Song, Lei; Alcalai, Ronny; Arad, Michael; Wolf, Cordula M.; Toka, Okan; Conner, David A.; Berul, Charles I.; Eldar, Michael; Seidman, Christine E.; Seidman, J.G.
Fonte: American Society for Clinical Investigation Publicador: American Society for Clinical Investigation
Tipo: Artigo de Revista Científica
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Catecholamine-induced polymorphic ventricular tachycardia (CPVT) is a familial disorder caused by cardiac ryanodine receptor type 2 (RyR2) or calsequestrin 2 (CASQ2) gene mutations. To define how CASQ2 mutations cause CPVT, we produced and studied mice carrying a human D307H missense mutation (CASQ307/307) or a CASQ2-null mutation (CASQΔE9/ΔE9). Both CASQ2 mutations caused identical consequences. Young mutant mice had structurally normal hearts but stress-induced ventricular arrhythmias; aging produced cardiac hypertrophy and reduced contractile function. Mutant myocytes had reduced CASQ2 and increased calreticulin and RyR2 (with normal phosphorylated proportions) but unchanged calstabin levels, as well as reduced total sarcoplasmic reticulum (SR) Ca2+, prolonged Ca2+ release, and delayed Ca2+ reuptake. Stress further diminished Ca2+ transients, elevated cytosolic Ca2+, and triggered frequent, spontaneous SR Ca2+ release. Treatment with Mg2+, a RyR2 inhibitor, normalized myocyte Ca2+ cycling and decreased CPVT in mutant mice, indicating RyR2 dysfunction was critical to mutant CASQ2 pathophysiology. We conclude that CPVT-causing CASQ2 missense mutations function as null alleles. In the absence of CASQ2, calreticulin, a fetal Ca2+-binding protein normally downregulated at birth...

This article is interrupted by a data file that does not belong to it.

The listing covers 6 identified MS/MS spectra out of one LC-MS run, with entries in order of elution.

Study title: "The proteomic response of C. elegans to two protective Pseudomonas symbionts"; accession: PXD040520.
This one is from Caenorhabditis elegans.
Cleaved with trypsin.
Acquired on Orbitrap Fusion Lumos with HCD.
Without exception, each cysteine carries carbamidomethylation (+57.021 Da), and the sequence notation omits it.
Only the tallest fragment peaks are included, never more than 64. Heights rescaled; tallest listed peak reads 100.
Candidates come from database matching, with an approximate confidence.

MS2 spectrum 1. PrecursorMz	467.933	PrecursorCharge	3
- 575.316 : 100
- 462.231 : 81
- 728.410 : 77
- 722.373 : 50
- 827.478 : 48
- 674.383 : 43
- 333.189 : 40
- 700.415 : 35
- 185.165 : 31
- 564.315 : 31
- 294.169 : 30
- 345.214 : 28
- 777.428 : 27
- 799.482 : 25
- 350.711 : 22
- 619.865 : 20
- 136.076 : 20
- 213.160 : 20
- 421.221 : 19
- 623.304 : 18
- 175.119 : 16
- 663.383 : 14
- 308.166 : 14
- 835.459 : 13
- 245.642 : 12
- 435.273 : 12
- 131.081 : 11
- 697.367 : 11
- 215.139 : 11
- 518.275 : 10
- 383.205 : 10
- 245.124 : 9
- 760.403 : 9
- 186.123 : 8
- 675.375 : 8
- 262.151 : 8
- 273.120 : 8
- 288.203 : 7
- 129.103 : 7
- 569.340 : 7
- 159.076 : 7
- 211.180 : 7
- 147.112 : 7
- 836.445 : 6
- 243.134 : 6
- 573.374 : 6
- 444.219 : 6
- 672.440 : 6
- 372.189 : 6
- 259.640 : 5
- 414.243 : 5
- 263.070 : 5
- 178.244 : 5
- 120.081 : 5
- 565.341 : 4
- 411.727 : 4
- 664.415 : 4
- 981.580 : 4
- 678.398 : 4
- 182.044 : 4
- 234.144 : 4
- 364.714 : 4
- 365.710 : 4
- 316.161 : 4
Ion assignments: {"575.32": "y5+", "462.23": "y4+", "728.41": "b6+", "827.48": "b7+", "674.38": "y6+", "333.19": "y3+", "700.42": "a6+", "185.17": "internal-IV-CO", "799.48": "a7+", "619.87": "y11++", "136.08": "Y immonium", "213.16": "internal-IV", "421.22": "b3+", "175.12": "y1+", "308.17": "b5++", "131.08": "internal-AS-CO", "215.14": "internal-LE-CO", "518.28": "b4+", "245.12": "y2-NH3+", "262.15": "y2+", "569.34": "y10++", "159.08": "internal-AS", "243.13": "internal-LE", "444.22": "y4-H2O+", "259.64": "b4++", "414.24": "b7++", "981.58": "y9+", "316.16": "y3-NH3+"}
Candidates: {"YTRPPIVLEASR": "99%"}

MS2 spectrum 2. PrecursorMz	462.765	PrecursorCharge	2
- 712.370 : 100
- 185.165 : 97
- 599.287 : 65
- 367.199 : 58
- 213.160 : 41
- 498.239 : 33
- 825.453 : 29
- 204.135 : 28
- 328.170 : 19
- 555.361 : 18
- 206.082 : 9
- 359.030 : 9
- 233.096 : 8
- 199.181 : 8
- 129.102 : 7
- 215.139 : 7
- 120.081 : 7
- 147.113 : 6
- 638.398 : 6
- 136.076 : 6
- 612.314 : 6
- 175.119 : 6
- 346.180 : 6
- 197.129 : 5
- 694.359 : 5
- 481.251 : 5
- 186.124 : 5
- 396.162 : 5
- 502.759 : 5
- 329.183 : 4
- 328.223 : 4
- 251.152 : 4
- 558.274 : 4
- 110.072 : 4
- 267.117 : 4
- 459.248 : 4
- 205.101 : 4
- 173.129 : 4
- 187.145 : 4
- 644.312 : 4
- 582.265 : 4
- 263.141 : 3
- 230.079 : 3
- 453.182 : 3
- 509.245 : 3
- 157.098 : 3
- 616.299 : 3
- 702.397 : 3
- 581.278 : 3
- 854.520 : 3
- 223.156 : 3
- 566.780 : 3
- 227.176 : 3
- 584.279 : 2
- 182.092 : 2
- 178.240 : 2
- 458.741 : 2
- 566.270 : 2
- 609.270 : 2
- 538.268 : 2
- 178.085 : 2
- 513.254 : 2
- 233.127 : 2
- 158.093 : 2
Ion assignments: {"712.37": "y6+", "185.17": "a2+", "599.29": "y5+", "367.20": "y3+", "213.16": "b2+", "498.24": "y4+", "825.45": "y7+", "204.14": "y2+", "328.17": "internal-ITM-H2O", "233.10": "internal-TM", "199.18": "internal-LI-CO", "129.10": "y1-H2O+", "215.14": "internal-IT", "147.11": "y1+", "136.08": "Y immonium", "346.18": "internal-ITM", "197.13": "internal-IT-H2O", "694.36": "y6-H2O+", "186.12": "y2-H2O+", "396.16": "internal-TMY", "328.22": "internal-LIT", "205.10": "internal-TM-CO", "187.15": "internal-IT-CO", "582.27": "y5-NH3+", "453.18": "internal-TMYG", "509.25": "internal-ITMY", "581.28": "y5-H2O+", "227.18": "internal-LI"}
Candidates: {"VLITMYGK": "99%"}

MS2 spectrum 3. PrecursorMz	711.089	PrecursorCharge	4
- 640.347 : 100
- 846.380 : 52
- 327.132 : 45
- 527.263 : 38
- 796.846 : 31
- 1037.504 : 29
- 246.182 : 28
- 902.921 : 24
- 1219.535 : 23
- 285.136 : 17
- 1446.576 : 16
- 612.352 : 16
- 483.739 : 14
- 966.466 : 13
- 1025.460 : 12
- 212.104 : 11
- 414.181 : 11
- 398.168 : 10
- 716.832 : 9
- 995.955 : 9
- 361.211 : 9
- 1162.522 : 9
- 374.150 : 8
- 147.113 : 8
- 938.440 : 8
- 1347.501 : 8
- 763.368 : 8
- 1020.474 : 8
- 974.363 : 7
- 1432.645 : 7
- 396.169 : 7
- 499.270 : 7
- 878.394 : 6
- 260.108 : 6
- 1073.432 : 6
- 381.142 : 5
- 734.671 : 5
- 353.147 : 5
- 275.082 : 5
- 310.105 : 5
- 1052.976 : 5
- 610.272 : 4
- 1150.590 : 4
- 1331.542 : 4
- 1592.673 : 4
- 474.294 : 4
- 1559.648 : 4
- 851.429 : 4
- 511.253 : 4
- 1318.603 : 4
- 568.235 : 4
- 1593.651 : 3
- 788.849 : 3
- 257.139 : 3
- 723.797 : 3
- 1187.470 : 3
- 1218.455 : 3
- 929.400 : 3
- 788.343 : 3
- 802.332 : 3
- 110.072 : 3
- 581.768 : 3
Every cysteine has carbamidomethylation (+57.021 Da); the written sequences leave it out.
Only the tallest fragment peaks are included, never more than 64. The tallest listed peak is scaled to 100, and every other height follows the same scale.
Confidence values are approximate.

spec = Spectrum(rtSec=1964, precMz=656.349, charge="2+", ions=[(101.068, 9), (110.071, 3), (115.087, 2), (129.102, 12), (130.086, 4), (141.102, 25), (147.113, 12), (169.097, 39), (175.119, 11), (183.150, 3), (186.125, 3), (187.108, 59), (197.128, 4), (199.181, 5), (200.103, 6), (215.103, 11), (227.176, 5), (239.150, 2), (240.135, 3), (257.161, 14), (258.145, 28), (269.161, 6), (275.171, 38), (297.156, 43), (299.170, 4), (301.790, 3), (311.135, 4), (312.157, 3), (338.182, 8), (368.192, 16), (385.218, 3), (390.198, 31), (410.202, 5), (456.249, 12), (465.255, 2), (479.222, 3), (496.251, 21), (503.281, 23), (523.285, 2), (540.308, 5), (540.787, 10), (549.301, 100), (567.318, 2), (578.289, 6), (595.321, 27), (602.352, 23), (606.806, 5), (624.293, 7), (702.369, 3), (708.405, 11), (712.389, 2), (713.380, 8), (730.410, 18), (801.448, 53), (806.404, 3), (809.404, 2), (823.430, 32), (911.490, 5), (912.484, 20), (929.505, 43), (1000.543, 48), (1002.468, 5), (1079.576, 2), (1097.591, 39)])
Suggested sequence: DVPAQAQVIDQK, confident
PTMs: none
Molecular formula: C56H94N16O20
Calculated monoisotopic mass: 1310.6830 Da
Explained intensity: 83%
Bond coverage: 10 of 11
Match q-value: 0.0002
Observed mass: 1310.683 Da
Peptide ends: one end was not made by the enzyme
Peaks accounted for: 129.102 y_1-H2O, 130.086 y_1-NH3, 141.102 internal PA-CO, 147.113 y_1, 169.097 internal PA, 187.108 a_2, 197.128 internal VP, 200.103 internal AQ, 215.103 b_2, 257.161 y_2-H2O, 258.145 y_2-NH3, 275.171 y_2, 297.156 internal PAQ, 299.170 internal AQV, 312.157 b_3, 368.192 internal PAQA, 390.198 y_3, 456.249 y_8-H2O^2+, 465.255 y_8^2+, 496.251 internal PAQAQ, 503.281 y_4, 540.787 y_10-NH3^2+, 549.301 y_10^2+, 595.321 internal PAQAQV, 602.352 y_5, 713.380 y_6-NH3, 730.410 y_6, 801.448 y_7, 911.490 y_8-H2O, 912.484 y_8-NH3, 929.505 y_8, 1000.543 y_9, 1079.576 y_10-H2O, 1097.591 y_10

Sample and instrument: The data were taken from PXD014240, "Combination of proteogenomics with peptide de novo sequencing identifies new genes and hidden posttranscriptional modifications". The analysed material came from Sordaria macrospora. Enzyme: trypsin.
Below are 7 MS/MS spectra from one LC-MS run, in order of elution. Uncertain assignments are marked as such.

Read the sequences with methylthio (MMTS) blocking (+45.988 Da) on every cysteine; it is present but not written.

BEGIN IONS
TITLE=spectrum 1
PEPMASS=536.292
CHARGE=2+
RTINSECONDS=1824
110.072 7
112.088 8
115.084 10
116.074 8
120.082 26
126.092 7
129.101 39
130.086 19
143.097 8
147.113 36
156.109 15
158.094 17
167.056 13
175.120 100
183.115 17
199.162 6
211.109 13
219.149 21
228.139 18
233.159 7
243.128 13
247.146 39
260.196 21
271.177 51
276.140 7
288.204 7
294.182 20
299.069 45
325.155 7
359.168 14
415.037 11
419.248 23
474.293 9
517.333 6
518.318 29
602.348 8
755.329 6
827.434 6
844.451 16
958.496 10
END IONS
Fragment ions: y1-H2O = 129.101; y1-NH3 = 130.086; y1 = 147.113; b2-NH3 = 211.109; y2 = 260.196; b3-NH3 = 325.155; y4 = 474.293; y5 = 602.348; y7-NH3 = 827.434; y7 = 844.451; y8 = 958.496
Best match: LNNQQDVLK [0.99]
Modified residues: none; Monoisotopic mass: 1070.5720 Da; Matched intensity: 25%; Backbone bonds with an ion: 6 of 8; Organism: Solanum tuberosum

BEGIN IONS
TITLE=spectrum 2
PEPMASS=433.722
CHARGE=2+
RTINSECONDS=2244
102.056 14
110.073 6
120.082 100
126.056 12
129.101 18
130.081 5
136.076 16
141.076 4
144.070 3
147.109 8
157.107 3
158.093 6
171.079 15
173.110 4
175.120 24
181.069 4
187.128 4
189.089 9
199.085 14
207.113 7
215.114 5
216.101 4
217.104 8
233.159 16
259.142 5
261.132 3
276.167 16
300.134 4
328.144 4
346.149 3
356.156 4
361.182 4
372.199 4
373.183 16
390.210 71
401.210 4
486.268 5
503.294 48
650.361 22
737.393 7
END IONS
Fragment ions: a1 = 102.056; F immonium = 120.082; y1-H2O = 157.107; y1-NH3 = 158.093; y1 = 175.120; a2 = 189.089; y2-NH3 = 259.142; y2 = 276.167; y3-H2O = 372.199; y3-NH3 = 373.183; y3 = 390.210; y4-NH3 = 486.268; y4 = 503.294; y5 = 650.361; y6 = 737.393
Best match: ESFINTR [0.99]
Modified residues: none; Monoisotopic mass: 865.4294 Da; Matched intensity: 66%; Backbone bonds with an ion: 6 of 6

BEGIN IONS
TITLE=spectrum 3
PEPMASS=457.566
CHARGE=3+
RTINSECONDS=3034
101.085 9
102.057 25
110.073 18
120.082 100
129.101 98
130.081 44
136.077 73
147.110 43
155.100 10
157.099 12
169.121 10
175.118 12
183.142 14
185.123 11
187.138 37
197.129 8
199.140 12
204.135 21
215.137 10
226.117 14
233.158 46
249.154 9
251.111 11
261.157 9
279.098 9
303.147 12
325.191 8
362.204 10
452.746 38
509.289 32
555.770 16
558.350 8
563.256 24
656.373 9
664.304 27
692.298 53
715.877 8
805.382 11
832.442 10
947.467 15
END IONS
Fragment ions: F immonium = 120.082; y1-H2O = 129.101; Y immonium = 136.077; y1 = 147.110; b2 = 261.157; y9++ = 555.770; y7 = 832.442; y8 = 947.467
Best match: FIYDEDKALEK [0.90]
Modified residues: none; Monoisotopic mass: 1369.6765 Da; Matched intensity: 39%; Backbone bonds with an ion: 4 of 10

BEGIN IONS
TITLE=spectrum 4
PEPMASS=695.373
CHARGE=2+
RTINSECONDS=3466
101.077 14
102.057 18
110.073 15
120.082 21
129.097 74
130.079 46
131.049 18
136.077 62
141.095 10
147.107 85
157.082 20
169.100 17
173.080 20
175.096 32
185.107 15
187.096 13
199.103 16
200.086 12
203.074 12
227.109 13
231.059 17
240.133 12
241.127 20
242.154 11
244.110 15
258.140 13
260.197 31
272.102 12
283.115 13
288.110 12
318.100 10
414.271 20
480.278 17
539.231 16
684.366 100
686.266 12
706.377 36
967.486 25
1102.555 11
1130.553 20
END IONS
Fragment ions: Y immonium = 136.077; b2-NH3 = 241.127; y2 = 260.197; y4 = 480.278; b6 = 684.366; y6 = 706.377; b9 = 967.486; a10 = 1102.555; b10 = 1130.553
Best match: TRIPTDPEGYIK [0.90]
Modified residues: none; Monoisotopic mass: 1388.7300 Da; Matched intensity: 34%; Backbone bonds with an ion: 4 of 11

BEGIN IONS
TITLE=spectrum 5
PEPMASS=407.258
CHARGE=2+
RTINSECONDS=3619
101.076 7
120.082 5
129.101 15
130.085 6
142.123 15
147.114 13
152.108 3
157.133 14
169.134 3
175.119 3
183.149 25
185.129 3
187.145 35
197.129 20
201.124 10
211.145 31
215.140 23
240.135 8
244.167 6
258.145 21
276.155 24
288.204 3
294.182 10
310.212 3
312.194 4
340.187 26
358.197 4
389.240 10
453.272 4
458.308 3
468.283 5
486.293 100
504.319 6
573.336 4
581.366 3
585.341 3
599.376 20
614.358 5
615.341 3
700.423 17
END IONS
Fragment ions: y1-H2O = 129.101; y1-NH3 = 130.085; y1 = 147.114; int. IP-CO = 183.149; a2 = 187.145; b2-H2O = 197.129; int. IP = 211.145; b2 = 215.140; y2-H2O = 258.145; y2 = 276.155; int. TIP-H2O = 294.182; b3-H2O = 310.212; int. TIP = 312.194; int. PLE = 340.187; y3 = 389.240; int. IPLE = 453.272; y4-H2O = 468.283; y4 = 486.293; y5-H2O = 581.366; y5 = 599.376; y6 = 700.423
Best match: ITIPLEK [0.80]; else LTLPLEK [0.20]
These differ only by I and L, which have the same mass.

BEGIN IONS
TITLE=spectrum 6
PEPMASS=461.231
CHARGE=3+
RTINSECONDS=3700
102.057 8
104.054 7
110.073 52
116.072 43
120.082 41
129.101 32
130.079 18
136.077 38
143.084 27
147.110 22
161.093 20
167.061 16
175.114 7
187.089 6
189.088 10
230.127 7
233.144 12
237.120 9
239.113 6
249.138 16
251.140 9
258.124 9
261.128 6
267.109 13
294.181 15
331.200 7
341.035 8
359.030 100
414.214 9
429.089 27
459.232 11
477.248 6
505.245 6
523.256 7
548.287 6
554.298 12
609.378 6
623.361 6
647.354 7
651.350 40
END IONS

‣ Mutations in the Gene Encoding the Calcium-Permeable Ion Channel TRPV4 Produce Spondylometaphyseal Dysplasia, Kozlowski Type and Metatropic Dysplasia

Krakow, Deborah; Vriens, Joris; Camacho, Natalia; Luong, Phi; Deixler, Hannah; Funari, Tara L.; Bacino, Carlos A.; Irons, Mira B.; Holm, Ingrid A.; Sadler, Laurie; Okenfuss, Ericka B.; Janssens, Annelies; Voets, Thomas; Rimoin, David L.; Lachman, Ralph S.
Fonte: American Society of Human Genetics Publicador: American Society of Human Genetics
Tipo: Artigo de Revista Científica
Publicado em 13/03/2009 Português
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The spondylometaphyseal dysplasias (SMDs) are a group of short-stature disorders distinguished by abnormalities in the vertebrae and the metaphyses of the tubular bones. SMD Kozlowski type (SMDK) is a well-defined autosomal-dominant SMD characterized by significant scoliosis and mild metaphyseal abnormalities in the pelvis. The vertebrae exhibit platyspondyly and overfaced pedicles similar to autosomal-dominant brachyolmia, which can result from heterozygosity for activating mutations in the gene encoding TRPV4, a calcium-permeable ion channel. Mutation analysis in six out of six patients with SMDK demonstrated heterozygosity for missense mutations in TRPV4, and one mutation, predicting a R594H substitution, was recurrent in four patients. Similar to autosomal-dominant brachyolmia, the mutations altered basal calcium channel activity in vitro. Metatropic dysplasia is another SMD that has been proposed to have both clinical and genetic heterogeneity. Patients with the nonlethal form of metatropic dysplasia present with a progressive scoliosis, widespread metaphyseal involvement of the appendicular skeleton, and carpal ossification delay. Because of some similar radiographic features between SMDK and metatropic dysplasia, TRPV4 was tested as a disease gene for nonlethal metatropic dysplasia. In two sporadic cases...